Brazil's unemployment rate dipped slightly in July, as expected, extending a slow and bumpy labor market recovery as pivotal presidential elections loom.
Industrial output in Brazil plummeted in May at the sharpest pace in a decade, highlighting the deep impact of a nationwide truckers' strike in the final weeks of that month. Production fell 10.9% from April, government statistics agency IBGE said on Wednesday, the largest decline since December 2008.
Brazil's 12-month inflation accelerated in May from April amid strong fuel prices. Consumer prices rose 0.40% in the month, compared with an increase of 0.22% in April, statistics agency IBGE said on Friday. The consumer price index advanced 2.86% in May from a year earlier, up from April's 2.76% pace.
Brazilian industrial production increased 0.8% in April, marking a return to positive growth after dropping by 0.1% in March, the government announced on Tuesday. According to the report by Brazil's statistics bureau, IBGE, the industrial sector has grown 4.5% so far in 2018.
Industrial output in Brazil contracted unexpectedly in March, the latest in a string of weak data suggesting a recovery in Latin America's largest economy hit a bump in the first quarter. Production fell 0.1% from February, government statistics agency IBGE announced.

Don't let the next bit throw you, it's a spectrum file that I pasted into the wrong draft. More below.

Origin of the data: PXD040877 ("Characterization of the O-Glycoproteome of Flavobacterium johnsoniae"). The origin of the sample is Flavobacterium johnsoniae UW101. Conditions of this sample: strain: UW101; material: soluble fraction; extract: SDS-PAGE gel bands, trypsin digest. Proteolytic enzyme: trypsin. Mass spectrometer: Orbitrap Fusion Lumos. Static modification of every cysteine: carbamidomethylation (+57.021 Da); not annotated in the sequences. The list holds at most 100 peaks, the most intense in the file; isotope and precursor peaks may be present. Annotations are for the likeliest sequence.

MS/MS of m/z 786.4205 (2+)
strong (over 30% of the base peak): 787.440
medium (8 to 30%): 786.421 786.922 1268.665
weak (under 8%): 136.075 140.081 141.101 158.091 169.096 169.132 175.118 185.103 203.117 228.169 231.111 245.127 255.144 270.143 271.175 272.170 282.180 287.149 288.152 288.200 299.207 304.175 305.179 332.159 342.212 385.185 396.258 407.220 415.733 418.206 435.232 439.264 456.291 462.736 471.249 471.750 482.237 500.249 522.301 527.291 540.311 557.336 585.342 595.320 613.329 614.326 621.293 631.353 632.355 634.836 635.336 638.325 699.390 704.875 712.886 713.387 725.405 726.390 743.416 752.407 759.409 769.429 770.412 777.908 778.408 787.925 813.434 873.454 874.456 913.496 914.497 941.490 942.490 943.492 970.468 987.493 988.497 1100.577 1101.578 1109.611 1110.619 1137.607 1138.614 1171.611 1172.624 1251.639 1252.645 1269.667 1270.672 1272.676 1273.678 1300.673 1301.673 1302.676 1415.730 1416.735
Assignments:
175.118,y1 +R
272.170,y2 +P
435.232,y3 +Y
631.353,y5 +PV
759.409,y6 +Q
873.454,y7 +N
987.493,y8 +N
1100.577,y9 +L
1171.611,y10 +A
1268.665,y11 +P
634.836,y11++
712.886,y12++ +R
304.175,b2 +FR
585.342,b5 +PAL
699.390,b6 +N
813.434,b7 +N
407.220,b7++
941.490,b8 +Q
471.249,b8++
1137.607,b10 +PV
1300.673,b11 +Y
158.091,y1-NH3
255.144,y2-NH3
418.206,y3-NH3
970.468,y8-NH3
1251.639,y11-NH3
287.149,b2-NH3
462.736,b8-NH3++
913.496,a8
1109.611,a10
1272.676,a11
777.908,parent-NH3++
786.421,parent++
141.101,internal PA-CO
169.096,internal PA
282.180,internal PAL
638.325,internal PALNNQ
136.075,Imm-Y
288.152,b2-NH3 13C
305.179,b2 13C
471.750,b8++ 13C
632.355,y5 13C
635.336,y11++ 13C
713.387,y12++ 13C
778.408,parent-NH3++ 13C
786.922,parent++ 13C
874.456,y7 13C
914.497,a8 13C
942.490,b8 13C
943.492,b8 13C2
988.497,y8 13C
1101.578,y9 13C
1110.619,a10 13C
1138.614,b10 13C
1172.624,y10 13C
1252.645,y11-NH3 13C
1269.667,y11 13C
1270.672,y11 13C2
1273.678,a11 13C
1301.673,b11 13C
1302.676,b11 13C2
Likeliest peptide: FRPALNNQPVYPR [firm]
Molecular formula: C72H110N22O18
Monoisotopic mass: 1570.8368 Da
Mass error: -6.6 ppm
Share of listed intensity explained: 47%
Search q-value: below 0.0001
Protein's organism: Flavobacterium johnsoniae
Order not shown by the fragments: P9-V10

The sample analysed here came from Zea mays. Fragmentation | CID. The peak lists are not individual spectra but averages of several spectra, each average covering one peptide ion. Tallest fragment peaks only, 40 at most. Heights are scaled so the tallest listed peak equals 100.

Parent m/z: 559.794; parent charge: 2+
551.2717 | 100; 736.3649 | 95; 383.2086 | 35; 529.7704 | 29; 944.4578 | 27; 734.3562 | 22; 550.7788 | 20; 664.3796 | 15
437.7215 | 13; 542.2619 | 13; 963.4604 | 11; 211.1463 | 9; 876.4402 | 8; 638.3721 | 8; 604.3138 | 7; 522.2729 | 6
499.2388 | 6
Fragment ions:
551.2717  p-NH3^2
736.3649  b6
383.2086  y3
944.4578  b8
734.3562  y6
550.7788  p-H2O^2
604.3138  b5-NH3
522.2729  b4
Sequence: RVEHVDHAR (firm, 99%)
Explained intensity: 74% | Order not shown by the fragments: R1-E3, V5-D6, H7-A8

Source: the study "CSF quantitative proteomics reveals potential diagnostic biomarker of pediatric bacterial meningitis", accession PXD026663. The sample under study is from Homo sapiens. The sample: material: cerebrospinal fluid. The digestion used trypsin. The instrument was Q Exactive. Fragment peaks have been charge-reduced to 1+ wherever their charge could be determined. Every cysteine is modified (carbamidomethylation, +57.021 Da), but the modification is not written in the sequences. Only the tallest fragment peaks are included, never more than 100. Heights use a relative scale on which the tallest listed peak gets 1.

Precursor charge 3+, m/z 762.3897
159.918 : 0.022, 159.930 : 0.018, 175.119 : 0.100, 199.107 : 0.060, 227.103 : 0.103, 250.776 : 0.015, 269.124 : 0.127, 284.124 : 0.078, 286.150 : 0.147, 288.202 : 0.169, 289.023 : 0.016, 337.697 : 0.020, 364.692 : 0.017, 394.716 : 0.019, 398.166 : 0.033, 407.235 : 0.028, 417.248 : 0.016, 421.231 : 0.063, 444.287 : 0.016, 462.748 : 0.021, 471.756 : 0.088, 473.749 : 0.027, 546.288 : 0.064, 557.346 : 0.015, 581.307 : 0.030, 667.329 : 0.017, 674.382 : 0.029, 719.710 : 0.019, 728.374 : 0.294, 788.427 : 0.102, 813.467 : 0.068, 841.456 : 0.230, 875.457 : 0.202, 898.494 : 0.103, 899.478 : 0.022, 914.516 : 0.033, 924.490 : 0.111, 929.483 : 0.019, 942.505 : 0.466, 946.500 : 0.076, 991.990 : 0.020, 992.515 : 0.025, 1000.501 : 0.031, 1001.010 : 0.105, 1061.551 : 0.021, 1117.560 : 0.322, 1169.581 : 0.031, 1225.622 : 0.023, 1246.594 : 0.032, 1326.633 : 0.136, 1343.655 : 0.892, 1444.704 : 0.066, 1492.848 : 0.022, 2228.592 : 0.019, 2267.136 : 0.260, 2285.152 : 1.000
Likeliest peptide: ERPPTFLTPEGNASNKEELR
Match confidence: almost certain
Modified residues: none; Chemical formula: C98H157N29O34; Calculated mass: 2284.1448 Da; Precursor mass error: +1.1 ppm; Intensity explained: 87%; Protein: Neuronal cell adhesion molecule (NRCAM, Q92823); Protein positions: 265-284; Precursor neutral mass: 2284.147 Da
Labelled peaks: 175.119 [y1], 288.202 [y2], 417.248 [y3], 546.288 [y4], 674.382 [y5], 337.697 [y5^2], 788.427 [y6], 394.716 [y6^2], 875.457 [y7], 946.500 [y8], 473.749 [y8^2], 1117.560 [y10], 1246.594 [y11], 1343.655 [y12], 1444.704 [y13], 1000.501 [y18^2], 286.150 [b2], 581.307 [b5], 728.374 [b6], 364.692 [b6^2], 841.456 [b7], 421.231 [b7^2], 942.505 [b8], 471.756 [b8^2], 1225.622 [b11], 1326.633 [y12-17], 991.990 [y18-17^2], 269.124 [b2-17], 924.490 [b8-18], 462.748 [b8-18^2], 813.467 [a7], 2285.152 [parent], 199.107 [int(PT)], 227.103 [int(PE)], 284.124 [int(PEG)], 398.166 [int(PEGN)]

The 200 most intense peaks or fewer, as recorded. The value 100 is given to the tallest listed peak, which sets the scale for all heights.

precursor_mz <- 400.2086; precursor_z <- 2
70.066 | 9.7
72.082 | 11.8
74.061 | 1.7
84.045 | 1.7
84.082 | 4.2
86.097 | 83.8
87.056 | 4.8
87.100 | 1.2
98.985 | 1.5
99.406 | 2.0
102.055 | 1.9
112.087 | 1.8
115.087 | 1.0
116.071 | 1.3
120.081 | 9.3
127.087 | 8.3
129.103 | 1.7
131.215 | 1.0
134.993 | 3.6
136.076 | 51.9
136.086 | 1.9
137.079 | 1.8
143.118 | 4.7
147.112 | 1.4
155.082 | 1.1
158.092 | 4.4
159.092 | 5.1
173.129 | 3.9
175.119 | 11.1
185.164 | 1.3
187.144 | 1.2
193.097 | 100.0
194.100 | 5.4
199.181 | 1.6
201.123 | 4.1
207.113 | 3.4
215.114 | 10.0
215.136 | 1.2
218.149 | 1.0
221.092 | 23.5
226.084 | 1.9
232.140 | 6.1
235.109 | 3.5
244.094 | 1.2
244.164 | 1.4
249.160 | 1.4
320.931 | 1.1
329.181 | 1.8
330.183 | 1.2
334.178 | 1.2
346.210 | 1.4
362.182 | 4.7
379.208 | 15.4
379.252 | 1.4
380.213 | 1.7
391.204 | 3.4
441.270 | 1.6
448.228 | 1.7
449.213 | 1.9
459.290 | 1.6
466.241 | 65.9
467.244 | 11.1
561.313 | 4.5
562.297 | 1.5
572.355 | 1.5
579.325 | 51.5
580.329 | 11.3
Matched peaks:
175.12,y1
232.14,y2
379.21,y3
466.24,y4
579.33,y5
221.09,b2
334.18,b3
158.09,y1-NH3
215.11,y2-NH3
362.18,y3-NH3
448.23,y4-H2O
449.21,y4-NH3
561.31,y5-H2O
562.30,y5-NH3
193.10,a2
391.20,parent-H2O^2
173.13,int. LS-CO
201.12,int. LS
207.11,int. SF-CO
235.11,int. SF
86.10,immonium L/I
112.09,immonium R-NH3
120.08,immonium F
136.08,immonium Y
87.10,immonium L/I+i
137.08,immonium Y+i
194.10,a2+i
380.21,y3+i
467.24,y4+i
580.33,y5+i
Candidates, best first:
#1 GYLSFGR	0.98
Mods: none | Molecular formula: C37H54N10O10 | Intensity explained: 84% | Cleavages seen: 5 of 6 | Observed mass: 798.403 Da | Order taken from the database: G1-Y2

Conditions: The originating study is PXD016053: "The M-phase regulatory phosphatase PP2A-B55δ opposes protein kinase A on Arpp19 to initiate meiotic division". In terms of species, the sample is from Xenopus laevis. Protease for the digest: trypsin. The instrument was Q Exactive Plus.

Industrial production in Brazil contracted more than expected in September. According to a release from the government stats office IBGE output from Brazilian factories and mines shrank 1% in September from August on a seasonally adjusted basis.
Brazil's annual inflation remained relatively stable in August, and was broadly in line with economists' forecast, data released by statistical office IBGE. The consumer price index increased 5.24% on an annual basis in August, just ahead of the 5.2% recorded in July.
Brazilian industrial production rose a stronger-than-expected 0.3% in July from June, government statistics agency IBGE said on Tuesday. July was the second positive number following three straight months of declining output.
The 2012 Brazilian grains and oilseed is expected to be below the 2011 record because of the intense drought in the months of December and January, particularly to the south of the country where soybeans and rice suffered most reported the Geography and Statistics Institute, IBGE.
Rising output at Brazil's factories and mines in December, following a dismal 2011 performance, should help activity in 2012 as falling interest rates and rising investment help sustain growth in Latin America's largest economy